A change in spending 

RMOW budget likely to shrink, and local businesses may feel it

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“The municipality has to do what they have to do to take care of our tax dollars,” said Charters.

“It is not our main thing. We built the library, and we do the odd thing with the municipality, but it is not our main thing. I don’t know any companies where it is their primary source of revenue.”

But the local construction industry is already feeling the pinch of the economic crunch beyond RMOW spending, said Charters. His company has been getting calls from as far away as Saskatchewan and Alberta from people looking for work.

“The bit of silver lining to this whole thing is that… pricing should be softening, and you are going to be able to get things done without the crazy cost escalation that we have gone through over the past couple years,” said Charters.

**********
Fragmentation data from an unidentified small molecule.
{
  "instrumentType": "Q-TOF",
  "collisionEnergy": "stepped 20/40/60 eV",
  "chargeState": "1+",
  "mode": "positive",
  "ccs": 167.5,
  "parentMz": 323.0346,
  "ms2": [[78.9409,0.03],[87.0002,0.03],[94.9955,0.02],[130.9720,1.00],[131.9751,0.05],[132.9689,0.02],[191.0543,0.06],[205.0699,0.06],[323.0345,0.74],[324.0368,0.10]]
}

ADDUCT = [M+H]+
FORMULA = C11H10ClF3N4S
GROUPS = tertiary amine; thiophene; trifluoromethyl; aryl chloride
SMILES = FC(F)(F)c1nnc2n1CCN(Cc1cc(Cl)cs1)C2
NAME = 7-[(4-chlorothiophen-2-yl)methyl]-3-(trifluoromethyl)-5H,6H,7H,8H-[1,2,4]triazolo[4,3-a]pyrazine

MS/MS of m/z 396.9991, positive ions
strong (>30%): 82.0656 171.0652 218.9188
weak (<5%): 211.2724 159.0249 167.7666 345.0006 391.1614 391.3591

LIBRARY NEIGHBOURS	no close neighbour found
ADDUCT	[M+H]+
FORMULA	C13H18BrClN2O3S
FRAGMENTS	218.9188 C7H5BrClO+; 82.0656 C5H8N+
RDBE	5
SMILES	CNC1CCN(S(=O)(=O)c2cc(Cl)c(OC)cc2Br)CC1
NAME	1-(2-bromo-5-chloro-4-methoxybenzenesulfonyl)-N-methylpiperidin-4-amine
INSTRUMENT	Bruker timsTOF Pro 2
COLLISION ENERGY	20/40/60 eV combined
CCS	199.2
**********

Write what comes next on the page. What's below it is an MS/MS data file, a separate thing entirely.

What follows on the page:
“We are seeing that already. Trades are more competitive, so it is turning into a consumers’ market.”

Materials, though, will probably increase because the Canadian dollar is now about 80 cents to the U.S. dollar.

Brian Brown, president of R. B. Brown Land Surveying Ltd., has no idea how municipal cut backs could impact his business. But he said surveying is a funny business because nobody hires a surveyor unless they have to.

“It is not usually discretionary spending,” Brown said, adding that while his surveying company has not yet felt the impact of the economy, businesses in the Lower Mainland are laying off employees.

To prepare for Whistler’s business climate after the Olympics, the Whistler Chamber of Commerce plans to hold a strategic planning session in early 2009.

“We’ll prepare for that session by speaking with other Olympic cities and learn from their experience post-Games, as well as speaking with our membership about what they think and need post-2010,” said chamber president Fiona Famulak.

She said the chamber already knows Whistler’s business climate will probably be very different from today.

“In addition to business potentially falling away, there may be new businesses in Whistler that decide to stay as a result of their success in 2010.”

Famulak added that she is glad that Mayor Ken Melamed and Barrett Fisher, president of Tourism Whistler, will both be sitting on the chamber’s board this year.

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